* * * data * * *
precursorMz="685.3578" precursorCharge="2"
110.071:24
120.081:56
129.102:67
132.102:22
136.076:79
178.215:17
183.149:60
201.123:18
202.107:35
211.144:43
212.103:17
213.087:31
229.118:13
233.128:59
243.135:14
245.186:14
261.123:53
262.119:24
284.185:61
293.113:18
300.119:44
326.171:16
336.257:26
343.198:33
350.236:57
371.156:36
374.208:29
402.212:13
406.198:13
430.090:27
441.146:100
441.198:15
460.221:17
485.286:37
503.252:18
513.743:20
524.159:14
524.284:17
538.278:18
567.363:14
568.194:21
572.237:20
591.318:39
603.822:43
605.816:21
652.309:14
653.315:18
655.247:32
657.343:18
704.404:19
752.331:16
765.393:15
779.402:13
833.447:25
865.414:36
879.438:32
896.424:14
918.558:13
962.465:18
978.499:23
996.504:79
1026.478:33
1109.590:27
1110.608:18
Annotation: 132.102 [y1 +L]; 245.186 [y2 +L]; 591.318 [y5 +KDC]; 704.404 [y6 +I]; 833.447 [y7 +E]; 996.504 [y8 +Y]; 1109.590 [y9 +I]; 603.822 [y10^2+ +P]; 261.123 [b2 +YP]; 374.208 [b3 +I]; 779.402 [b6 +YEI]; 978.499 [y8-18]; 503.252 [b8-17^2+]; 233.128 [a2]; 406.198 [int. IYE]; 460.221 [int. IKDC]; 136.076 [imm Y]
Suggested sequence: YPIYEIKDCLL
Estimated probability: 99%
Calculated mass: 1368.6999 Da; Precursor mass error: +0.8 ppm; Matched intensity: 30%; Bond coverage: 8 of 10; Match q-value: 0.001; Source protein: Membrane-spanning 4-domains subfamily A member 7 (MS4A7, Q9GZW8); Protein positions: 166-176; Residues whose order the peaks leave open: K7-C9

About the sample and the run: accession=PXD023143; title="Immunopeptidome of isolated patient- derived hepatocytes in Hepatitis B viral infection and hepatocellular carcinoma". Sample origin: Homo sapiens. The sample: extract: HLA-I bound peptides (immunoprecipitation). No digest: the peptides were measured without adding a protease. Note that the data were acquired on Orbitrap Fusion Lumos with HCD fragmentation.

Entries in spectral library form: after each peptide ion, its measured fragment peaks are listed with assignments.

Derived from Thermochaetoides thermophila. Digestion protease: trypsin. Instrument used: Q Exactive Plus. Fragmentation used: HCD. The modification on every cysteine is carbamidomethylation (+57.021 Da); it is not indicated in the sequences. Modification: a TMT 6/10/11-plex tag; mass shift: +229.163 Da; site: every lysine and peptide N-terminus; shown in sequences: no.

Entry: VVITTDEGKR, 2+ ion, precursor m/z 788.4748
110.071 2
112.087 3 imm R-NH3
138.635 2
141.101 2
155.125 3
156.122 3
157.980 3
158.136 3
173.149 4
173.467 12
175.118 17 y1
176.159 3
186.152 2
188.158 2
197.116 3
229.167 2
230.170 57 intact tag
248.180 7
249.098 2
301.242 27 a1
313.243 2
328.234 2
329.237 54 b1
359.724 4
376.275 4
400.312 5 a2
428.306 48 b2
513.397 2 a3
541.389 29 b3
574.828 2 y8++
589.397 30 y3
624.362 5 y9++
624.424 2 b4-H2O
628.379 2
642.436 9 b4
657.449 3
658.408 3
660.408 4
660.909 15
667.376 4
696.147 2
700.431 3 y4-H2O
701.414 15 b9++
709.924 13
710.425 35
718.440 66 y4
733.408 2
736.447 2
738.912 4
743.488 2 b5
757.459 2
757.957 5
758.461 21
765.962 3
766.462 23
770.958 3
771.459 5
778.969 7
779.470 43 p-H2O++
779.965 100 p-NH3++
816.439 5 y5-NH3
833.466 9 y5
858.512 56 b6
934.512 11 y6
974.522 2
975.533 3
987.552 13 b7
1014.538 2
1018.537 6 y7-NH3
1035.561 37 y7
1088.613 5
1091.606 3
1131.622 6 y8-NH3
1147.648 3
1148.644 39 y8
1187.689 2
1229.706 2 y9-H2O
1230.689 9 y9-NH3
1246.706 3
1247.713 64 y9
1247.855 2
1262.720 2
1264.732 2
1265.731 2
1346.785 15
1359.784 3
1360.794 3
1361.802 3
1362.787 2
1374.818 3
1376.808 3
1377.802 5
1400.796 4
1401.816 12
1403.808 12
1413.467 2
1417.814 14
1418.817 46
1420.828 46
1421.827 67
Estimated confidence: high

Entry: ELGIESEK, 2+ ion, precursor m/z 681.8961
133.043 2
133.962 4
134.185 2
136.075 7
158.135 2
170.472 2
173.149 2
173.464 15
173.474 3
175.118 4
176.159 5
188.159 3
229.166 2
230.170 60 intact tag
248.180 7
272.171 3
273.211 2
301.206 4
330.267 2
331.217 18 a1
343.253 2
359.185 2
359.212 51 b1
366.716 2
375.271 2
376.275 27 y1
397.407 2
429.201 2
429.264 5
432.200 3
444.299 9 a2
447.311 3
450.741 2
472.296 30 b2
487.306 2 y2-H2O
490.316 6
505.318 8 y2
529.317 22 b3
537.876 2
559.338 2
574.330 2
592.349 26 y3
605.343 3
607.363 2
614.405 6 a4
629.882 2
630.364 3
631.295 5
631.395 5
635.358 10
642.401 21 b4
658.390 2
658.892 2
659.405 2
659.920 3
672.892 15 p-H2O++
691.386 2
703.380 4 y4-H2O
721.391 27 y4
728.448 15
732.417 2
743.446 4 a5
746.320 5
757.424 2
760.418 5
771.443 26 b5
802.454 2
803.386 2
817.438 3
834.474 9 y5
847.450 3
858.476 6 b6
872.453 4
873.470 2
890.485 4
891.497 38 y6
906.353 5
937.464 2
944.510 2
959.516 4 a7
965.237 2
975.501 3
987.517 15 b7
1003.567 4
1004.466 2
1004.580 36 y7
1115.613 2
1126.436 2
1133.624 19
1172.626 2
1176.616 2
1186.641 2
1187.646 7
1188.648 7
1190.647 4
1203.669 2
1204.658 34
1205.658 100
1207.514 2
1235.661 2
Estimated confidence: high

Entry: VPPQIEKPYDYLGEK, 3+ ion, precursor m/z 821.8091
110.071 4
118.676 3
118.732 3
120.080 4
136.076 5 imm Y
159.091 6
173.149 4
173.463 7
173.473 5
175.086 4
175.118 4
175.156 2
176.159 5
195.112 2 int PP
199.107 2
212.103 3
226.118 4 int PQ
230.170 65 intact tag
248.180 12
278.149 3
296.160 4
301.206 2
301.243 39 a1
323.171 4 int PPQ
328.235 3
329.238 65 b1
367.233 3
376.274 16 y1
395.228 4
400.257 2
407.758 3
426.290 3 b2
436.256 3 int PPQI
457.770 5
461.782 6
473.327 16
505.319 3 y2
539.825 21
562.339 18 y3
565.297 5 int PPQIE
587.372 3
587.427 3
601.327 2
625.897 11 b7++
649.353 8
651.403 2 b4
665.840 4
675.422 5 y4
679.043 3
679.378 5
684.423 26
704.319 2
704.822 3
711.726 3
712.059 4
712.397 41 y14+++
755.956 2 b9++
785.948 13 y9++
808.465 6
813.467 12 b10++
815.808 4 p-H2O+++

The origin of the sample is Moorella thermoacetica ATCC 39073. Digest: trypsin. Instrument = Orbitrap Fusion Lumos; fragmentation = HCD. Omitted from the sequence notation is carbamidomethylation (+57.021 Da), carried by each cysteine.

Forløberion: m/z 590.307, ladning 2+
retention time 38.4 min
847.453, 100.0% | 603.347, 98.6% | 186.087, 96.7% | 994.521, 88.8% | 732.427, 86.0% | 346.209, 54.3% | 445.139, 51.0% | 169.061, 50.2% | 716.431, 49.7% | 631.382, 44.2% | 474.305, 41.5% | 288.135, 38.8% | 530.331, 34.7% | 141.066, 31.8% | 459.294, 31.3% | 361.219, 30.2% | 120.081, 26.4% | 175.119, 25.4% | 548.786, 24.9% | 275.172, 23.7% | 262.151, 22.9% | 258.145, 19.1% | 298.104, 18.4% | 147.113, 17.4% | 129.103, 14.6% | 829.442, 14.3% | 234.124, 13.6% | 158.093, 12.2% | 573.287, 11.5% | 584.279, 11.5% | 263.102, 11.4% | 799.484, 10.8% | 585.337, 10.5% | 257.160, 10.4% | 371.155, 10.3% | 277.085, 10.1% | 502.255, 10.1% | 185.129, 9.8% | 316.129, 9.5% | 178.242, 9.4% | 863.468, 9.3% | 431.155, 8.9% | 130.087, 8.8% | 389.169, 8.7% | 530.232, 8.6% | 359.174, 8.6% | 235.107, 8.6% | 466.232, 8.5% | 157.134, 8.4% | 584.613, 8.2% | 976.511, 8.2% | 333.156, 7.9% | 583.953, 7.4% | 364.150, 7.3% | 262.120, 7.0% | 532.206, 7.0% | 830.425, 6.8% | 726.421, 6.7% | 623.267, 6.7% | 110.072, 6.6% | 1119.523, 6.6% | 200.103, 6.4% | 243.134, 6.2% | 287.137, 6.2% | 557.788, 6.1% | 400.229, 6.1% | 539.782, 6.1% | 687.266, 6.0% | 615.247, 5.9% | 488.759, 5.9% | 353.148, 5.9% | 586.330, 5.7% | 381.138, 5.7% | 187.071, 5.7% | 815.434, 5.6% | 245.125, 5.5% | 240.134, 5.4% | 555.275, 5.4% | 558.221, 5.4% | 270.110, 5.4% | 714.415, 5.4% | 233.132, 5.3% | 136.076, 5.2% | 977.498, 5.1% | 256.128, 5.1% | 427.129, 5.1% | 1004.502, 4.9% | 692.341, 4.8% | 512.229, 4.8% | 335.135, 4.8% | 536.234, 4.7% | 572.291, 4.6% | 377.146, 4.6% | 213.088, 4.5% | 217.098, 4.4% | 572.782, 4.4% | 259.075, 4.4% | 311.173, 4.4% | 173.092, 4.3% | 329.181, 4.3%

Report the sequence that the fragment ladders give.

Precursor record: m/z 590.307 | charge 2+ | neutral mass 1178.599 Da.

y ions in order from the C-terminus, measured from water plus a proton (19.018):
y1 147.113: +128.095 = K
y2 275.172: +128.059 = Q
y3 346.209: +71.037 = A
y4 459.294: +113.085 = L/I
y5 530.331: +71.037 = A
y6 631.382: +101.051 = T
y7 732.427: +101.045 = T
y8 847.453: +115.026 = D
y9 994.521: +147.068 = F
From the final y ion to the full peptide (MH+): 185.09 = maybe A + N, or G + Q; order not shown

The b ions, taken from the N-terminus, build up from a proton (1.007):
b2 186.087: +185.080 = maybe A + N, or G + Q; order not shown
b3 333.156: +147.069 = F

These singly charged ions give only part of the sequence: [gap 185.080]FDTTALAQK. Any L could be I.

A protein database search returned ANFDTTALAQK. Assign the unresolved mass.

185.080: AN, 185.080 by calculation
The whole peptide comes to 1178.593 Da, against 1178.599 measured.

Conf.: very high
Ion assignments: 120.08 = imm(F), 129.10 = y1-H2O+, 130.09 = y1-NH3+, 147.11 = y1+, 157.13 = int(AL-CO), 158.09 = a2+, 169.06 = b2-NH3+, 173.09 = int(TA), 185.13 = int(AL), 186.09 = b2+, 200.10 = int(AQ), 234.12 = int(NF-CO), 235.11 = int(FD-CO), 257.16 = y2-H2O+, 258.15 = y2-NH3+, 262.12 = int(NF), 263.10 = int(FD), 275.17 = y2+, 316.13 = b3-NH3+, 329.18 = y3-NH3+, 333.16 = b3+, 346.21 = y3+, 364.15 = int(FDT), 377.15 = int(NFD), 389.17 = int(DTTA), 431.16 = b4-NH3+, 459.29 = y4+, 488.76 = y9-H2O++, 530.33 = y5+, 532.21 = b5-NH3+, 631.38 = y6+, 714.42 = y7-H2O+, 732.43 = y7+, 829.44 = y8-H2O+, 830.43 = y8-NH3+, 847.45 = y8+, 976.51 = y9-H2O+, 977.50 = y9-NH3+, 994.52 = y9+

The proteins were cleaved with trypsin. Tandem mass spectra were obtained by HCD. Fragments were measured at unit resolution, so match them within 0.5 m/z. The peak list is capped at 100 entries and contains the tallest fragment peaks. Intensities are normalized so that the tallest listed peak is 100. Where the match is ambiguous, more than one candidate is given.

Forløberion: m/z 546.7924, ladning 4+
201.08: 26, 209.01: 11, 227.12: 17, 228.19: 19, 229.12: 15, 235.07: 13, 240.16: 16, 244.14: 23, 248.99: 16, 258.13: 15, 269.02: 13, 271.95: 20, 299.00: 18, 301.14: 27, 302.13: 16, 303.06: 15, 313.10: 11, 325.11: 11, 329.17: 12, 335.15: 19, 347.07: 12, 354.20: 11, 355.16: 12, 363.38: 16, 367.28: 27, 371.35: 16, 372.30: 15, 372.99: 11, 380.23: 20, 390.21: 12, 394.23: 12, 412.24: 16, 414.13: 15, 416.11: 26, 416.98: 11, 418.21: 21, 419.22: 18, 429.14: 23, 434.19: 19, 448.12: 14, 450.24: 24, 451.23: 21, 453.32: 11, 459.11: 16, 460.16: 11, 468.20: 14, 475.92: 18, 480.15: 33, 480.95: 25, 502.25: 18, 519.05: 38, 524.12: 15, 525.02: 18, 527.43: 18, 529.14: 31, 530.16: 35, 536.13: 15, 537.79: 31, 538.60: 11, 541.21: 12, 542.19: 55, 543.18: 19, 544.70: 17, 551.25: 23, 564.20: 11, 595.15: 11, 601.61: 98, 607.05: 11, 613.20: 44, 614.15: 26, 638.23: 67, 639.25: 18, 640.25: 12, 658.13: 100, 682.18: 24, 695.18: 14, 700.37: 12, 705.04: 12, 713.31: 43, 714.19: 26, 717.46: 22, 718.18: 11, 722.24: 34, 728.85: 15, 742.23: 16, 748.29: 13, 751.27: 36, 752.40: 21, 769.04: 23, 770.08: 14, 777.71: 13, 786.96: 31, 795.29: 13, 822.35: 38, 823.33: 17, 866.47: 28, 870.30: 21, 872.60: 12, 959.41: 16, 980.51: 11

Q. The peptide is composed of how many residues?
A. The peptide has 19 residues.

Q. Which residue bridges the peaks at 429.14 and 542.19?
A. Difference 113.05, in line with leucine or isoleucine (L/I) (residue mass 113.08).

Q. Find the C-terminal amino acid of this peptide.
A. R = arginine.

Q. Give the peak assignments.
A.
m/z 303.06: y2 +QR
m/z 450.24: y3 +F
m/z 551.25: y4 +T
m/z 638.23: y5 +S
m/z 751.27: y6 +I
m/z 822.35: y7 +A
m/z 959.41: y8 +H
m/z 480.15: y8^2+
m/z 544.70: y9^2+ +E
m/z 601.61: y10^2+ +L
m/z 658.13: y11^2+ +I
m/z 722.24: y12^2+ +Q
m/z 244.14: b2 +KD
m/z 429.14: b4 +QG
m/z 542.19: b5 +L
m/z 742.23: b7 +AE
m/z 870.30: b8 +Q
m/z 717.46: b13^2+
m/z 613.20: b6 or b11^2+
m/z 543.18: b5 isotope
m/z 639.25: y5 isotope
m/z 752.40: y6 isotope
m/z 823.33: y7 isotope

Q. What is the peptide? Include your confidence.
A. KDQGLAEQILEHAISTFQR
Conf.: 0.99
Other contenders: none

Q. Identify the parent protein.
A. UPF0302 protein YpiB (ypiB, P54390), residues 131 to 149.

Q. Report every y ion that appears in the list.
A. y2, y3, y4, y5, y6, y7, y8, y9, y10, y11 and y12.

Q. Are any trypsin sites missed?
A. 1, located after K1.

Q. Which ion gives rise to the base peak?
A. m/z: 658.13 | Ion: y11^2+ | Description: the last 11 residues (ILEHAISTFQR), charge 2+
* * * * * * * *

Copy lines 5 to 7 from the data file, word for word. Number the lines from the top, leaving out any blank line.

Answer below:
132.102:22
136.076:79
178.215:17